A Love Letter Home Part 1
It's a new country. A new city. A new way of living. And many new faces.
I don't like it.
Standing here, the Toronto skyline seems less than picturesque from its photographed counterparts on Google. The air smells thicker, dirtier, like burnt out cigarettes and left over drinks from the night before. I don't know exactly know how cold it is. But I can take a good guess from the people shuffling past me; their winter coats bunched up to their necks as clouds of white escape from their lips.
It never gets too dark here; every street is lit with the buzzing of neon bar lights. The air is polka-dotted with the burning ends of rolled-up joints, and the headlights of cars whizzing down the road. The clamor of excitement with beer jugs clashing in the distance, and the whistles from men at girls, is the usual sonata at night.
There are many people. But not many people to talk to.
I put on my best pair of trainers and start my journey across the mile-long street. I have my license, but I have never driven in my life. My bag slings tightly across my torso as I turn down the alley-way. The putrid smell of urine sours my stomach as I circle the cul-de-sac. I hold my breath for as long as I can, but I eventually give in and my cheeks deflate. I march quickly, keeping my eyes on the ground until I make it out onto the main sidewalk. I march past wrinkled hands, cupped outstretched at me, asking if I can spare some change.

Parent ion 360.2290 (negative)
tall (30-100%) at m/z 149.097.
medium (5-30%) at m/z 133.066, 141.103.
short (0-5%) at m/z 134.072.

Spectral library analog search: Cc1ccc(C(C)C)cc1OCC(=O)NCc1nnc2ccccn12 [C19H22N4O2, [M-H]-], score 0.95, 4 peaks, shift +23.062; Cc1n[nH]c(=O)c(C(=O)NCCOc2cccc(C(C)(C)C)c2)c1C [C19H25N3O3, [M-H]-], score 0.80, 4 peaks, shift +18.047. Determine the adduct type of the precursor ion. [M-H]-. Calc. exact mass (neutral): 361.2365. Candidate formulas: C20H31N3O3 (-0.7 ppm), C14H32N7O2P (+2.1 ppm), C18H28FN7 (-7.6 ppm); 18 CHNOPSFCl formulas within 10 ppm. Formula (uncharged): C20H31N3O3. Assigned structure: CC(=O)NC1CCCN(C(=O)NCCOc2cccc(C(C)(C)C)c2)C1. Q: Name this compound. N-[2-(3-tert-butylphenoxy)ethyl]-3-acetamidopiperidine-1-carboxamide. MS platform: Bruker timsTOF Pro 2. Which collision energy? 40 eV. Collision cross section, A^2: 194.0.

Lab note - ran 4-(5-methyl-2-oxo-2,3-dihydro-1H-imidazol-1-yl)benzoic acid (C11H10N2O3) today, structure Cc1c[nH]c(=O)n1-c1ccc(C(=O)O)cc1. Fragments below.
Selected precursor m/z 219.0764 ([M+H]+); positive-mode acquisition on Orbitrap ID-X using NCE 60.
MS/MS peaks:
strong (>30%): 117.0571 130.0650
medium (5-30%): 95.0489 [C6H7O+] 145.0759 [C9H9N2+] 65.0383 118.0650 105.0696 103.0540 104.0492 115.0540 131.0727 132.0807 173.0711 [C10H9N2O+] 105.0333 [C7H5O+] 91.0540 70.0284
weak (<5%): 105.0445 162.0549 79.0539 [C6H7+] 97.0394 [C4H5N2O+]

Yesterday, I gave five-dollars. My reward was a raised eyebrow from the people sauntering by. Today, i've learnt to emulate the rest of Toronto and walk with my head hanging down. We look like the people praying at a church, mumbling for forgiveness at ignoring those left out hungry on the streets.
With my hands shoved deep in my pockets, i'm telling them that I have no interest, or change for their empty, Tim Horton's paper cup. I only have $500 in Credit that I still have to pay off from last month's bill.
I don't know which direction i'm headed, but i'm slowly learning the streets. I see business men pulling up in their Mercedes-Benz, clad in their $20,000 suit, adorned in silk ties and golden cufflinks. They stride away from the rest of the city into the marble lobby of their office building; a dissonance with the homeless who camp outside on the steps leading up to the high-rise.
As I walk by, I barely notice a lady swallowed in her tatted, army-green jacket. She wears only her skin on her face, as if the friction of life has shaved her thin. Her cargo pants spill over the steps she sits on. She stares at me from a distance, squinting through her matted hair blowing across her face. Something in her eyes tells me that she's begging for more than money; to be somewhere else, in a place where she'd belong.
I look back down at my Nike Roshe's and I keep walking.
So do I.